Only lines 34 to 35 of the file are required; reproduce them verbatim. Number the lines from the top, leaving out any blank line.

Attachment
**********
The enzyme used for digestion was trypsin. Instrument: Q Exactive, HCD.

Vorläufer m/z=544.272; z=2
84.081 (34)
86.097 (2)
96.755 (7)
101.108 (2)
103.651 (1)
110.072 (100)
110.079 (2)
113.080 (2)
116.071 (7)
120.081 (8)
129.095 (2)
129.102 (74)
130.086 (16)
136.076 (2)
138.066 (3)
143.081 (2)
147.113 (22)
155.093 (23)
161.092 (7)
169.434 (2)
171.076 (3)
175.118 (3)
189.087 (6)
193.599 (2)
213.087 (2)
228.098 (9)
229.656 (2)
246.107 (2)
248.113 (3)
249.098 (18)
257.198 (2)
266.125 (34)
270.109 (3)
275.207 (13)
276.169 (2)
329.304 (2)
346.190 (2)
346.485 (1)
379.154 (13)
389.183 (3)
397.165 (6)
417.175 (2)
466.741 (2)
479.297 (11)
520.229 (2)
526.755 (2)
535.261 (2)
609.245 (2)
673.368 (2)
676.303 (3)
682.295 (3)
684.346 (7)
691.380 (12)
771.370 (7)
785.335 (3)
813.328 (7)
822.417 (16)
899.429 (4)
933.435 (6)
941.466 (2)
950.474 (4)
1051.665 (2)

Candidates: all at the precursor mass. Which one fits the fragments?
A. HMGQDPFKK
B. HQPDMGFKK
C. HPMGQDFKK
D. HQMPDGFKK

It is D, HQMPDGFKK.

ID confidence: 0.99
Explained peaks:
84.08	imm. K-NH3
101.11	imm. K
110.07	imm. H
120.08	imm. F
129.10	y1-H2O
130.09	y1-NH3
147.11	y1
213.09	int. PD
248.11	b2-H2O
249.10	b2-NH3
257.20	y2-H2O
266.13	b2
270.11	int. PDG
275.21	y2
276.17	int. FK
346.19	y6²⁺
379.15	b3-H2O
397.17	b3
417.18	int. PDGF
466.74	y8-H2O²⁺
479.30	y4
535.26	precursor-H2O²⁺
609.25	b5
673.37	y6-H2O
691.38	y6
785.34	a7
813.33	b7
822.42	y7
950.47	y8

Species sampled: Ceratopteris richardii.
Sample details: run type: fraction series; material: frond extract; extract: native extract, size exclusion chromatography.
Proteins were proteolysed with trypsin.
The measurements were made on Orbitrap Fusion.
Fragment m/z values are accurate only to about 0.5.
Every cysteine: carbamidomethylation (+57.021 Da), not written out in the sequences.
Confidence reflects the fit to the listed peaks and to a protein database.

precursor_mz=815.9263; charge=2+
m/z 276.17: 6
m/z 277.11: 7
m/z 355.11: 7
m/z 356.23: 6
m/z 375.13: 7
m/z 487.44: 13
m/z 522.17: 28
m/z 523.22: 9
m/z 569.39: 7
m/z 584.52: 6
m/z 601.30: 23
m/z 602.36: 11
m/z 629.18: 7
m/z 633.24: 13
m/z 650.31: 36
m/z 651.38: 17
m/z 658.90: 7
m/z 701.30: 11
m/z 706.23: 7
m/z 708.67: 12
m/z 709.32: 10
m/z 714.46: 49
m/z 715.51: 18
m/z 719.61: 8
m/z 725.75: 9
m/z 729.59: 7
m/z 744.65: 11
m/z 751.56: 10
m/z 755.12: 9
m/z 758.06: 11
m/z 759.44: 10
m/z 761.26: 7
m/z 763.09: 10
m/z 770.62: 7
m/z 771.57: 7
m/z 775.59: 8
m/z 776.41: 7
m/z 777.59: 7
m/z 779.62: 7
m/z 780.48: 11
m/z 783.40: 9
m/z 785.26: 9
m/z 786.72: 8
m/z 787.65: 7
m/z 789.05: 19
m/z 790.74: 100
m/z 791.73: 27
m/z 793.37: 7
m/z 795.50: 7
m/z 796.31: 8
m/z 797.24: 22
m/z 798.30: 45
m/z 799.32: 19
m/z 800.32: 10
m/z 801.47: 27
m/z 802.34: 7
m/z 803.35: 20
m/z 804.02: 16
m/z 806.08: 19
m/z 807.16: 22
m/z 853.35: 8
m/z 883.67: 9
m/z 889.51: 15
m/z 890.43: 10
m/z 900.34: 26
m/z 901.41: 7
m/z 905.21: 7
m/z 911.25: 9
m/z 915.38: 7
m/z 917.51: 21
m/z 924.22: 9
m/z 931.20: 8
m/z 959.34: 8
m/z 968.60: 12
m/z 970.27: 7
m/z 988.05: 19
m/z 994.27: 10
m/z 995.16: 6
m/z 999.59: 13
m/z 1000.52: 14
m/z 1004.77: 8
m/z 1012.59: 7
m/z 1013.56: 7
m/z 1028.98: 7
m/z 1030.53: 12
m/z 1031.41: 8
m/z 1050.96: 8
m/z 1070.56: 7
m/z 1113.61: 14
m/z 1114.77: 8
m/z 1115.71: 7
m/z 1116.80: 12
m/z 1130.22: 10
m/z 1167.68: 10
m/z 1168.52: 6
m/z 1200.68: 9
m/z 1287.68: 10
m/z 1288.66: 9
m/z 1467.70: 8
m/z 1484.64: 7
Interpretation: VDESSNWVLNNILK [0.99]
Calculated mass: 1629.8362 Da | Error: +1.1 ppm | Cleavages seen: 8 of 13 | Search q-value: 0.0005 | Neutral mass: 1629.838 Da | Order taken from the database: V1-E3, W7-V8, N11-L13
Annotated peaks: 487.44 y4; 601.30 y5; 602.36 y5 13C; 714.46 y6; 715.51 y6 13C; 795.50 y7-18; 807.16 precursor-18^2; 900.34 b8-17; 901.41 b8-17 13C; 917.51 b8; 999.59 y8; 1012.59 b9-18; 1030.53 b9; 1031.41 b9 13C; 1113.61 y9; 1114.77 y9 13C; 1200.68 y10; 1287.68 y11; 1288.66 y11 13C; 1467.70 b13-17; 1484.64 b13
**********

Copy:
266.125 (34)
270.109 (3)